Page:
Corrie Ten Boom’s classic and powerful account of forgiveness is just as relevant as ever:
“Those who were able to forgive their former enemies were able also to return to the outside world and rebuild their lives, no matter what the physical scars. Those who nursed their bitterness remained invalids. It was as simple and as horrible as that.
‘Jesus, help me!’ I prayed silently (as my former captor outstretched his hand). ‘I can lift my hand. I can do that much. You supply the feeling.’
And so woodenly, mechanically, I thrust my hand into the one stretched out to me. And as I did, an incredible thing took place. The current started in my shoulder, raced down my arm, sprang into our joined hands. And then this healing warmth seemed to flood my whole being, bringing tears to my eyes.
‘I forgive you, brother!’ I cried. ‘With all my heart!’”
Take these. If you’re interested in journalism, the art of war, Star Wars, business, and/or are “white,” I think you’ll enjoy them:
- Access denied. In light of waning press access because celebrities, politicians, newsmakers, and producers now take their scoops and audiences directly to social media (instead of publications), we must “build a new independent media on a bedrock of explaining and celebration and condemnation,” writes John Herrman. Explainers, for instance, “assert authority without invoking expertise; they mimic the language of their audience; they offer closure and satisfaction in an endless stream.”
- Why it’s hard to win the war on terrorism. “War is so much easier when both sides are wearing uniforms,” writes Richard White.
- The first-world problem of being white. “What my son was expressing — that he wants the comfort of what he has but that he is uncomfortable with how he came to have it — is one conundrum of whiteness,” writes Eula Biss.
- Sneaky ways businesses trick consumers. Why that restaurant you used to love is no longer good among other things by Daniele Kline (i.e. cheaper ingredients slowly make their way into popular products).
- Star Wars strikes back. By Brian Hiatt. “The phrase that I used in front of, like, 5,000 Star Wars fans pumped to the gills, ready to see the trailer, was ‘It’s only a movie,'” Hamil says. “I was trying to appeal to the rational, sane people who know movies don’t really change your life, and if you really think we can make you feel like you’re 10 years old at 38, you know what’s gonna happen. So just don’t think that and you’ll be fine!”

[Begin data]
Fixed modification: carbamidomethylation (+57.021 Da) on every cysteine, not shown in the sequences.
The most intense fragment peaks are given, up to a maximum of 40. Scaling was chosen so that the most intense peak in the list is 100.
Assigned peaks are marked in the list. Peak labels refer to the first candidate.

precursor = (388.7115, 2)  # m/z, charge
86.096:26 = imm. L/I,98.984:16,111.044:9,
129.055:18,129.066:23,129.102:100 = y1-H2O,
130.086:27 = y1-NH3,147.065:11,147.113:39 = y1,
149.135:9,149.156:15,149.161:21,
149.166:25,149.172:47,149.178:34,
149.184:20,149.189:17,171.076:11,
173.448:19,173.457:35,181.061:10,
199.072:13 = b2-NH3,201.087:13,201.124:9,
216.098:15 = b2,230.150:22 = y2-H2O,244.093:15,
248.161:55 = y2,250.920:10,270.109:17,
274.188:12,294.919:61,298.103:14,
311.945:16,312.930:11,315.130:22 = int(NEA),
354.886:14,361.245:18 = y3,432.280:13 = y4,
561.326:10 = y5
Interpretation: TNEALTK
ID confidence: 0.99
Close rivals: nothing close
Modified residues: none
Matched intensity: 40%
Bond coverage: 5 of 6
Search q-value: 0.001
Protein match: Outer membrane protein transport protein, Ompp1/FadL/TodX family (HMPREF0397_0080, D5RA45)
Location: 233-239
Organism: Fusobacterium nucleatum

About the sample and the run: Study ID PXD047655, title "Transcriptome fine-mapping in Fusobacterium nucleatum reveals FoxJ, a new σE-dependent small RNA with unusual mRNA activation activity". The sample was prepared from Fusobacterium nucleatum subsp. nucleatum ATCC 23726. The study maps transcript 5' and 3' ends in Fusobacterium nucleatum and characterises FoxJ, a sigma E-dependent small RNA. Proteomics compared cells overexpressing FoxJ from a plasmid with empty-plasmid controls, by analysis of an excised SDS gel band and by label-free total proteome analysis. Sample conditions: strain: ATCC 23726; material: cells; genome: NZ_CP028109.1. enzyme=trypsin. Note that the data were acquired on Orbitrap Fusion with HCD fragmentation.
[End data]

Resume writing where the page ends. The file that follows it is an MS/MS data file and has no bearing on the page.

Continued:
WASHINGTON—Following the latest surge of violence in Iraq, a Pew Research Center poll released Monday has found that a substantial majority of Americans now believe the continuing bloodshed in the country almost makes it seem as if the 2003 U.S. invasion might have actually been somewhat pointless.
Approximately 83 percent of Americans surveyed said recent incidents such as a car bomb explosion that killed 40 in the city of Kut, the executions of seven worshippers outside a mosque in Youssifiyah, and a series of other attacks that have left scores of Iraqis dead and wounded were the kinds of events that, if they didn’t know better, might make them think the lengthy occupation really wasn’t worth it in the slightest.
Forty-three percent of Americans said if someone wanted to, they could very nearly make the assessment, based on current conditions on the ground, that perhaps the United States wasted valuable resources on an unwinnable, nearly impossible endeavor.
I don’t really care for MadTV. It’s never as sophisticated as I like my satire to be. Still, this little piece is spot on. We laugh because it’s funny, and yet we laugh because it’s true.
[via My Woman Cooks]